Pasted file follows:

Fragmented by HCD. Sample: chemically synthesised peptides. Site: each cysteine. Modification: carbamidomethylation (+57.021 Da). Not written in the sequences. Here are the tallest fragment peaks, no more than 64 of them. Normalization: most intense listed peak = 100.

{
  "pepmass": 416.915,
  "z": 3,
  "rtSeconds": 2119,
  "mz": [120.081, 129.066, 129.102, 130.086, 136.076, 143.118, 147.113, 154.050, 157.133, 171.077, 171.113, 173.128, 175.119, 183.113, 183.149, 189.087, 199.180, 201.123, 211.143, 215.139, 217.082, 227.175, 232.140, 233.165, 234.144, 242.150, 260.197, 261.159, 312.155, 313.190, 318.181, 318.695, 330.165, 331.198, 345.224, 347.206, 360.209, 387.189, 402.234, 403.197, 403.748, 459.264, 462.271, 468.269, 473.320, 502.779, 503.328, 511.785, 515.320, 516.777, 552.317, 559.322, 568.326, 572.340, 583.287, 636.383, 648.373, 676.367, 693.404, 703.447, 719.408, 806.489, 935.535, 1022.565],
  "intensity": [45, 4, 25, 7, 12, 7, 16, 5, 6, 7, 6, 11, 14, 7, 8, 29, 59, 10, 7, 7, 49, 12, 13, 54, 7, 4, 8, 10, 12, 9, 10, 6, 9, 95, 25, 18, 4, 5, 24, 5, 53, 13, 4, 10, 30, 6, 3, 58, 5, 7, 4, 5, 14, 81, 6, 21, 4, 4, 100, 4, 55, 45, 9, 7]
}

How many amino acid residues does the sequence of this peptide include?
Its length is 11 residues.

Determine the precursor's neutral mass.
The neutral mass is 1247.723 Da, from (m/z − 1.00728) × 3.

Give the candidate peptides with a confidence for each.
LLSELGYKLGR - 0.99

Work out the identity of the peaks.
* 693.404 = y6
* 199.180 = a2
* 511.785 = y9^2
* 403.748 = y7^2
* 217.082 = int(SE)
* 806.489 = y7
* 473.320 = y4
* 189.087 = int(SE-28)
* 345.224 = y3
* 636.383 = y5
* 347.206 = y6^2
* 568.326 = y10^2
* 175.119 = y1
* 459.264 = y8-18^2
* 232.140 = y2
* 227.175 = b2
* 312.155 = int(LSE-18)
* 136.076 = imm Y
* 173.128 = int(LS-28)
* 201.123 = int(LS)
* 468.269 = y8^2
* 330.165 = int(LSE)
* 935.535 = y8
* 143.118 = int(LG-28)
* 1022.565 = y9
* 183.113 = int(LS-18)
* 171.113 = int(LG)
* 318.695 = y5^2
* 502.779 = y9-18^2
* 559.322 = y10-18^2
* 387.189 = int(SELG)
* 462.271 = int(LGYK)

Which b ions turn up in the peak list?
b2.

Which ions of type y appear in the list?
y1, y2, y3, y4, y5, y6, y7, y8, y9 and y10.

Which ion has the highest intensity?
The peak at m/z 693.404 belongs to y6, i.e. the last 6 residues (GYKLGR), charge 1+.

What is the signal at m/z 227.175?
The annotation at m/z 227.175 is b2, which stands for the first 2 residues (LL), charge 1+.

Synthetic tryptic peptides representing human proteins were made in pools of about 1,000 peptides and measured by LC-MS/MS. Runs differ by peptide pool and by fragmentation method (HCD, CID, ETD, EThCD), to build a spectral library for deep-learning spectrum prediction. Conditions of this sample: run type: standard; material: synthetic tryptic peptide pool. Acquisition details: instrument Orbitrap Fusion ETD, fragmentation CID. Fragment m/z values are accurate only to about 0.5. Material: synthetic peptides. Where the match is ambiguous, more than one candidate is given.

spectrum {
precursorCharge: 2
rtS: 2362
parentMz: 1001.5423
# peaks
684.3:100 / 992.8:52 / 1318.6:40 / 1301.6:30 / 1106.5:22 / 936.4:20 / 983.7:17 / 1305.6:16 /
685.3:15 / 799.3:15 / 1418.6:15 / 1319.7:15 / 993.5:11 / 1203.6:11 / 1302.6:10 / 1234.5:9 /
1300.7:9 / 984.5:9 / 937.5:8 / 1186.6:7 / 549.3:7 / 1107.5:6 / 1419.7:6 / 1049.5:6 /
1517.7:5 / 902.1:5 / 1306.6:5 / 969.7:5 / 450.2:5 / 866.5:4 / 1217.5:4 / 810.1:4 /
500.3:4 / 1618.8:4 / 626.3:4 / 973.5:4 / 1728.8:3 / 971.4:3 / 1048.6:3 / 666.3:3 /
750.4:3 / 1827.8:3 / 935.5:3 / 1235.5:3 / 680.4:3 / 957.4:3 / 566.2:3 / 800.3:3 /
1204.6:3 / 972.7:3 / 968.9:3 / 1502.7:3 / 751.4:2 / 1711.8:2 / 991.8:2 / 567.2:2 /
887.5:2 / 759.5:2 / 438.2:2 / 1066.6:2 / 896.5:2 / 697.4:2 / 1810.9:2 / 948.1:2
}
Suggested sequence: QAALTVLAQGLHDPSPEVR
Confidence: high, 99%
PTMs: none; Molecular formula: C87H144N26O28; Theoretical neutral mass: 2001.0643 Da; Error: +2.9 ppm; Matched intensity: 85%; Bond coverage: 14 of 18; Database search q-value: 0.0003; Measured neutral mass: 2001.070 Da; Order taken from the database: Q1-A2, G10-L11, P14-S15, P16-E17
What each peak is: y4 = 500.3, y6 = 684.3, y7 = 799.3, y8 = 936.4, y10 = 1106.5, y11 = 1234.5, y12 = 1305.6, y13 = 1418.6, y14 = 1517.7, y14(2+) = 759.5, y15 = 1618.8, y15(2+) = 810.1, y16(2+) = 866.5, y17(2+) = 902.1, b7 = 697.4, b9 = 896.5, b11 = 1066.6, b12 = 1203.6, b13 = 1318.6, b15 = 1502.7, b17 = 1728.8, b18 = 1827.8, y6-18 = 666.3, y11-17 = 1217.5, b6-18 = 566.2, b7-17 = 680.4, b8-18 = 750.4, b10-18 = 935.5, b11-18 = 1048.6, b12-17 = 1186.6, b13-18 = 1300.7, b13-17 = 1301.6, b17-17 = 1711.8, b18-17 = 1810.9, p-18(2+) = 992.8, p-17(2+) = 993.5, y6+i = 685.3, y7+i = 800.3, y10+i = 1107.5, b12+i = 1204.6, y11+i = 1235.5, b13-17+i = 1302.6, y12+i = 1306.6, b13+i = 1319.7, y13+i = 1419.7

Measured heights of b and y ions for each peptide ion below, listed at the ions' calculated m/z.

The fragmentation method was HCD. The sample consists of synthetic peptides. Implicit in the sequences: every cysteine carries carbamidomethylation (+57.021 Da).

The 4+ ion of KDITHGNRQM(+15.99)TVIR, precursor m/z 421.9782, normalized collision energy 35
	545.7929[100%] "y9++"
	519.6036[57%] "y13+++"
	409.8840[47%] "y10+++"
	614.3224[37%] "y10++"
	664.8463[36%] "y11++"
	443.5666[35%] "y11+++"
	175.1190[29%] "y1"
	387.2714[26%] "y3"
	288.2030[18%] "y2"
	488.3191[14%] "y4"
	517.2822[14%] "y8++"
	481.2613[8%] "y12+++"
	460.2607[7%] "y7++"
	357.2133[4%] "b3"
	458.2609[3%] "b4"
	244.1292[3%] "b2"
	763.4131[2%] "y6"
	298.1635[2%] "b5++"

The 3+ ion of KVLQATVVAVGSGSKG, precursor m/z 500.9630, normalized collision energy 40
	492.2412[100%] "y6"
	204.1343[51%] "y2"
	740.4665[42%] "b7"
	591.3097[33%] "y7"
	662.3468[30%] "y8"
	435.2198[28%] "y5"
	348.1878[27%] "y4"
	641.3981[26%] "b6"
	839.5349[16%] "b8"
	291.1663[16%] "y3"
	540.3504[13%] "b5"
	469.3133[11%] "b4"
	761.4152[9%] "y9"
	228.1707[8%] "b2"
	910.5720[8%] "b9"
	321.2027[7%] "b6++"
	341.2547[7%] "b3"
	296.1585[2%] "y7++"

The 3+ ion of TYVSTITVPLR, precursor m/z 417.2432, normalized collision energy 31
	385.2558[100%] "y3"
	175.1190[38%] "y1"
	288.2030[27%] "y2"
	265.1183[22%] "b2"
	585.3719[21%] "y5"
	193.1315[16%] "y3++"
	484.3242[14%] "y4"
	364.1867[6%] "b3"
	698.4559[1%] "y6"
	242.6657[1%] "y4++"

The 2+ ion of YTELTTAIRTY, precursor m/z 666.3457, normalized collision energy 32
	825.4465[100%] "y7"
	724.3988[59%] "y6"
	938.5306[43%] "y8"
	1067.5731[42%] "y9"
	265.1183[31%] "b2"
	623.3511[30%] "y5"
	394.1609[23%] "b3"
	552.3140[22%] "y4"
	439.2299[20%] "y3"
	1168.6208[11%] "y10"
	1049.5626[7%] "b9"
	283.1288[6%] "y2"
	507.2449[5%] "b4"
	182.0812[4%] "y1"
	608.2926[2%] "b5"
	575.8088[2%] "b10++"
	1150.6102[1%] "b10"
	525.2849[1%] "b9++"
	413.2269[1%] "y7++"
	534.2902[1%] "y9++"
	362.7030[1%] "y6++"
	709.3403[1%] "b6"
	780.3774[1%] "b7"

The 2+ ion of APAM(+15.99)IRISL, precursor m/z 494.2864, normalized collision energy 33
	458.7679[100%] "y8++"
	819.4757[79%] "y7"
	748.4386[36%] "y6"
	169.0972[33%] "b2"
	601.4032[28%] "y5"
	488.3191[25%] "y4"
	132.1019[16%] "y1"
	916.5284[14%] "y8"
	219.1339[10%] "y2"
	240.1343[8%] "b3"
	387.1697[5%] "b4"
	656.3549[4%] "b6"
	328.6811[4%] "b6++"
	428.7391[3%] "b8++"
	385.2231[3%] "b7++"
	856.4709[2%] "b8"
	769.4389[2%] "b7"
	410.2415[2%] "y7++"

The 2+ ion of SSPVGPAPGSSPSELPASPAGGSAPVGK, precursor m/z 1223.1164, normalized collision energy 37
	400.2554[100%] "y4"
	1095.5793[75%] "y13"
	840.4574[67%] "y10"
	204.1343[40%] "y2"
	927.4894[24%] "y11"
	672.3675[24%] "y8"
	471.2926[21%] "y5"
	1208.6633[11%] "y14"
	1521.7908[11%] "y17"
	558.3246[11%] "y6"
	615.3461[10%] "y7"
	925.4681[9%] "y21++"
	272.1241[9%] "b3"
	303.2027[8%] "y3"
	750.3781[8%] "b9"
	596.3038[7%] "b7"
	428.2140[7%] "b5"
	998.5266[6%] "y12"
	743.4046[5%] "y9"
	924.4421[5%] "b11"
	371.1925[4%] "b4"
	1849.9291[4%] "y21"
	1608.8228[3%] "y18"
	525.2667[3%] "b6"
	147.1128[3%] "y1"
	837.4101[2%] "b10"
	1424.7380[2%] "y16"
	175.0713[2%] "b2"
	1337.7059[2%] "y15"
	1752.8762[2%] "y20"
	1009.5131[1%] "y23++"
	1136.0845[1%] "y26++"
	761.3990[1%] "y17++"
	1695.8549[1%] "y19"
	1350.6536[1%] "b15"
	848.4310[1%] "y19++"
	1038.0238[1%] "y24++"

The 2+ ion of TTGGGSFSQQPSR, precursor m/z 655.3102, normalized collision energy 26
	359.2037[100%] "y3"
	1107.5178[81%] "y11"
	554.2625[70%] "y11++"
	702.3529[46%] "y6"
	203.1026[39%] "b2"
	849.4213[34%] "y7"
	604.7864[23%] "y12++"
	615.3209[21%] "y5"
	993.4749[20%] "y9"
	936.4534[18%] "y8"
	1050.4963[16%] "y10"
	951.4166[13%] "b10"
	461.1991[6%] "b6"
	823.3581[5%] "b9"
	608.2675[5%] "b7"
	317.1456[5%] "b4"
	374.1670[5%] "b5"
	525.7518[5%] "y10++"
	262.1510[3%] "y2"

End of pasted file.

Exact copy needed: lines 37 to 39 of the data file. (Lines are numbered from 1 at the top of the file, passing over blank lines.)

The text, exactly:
* 330.165 = int(LSE)
* 935.535 = y8
* 143.118 = int(LG-28)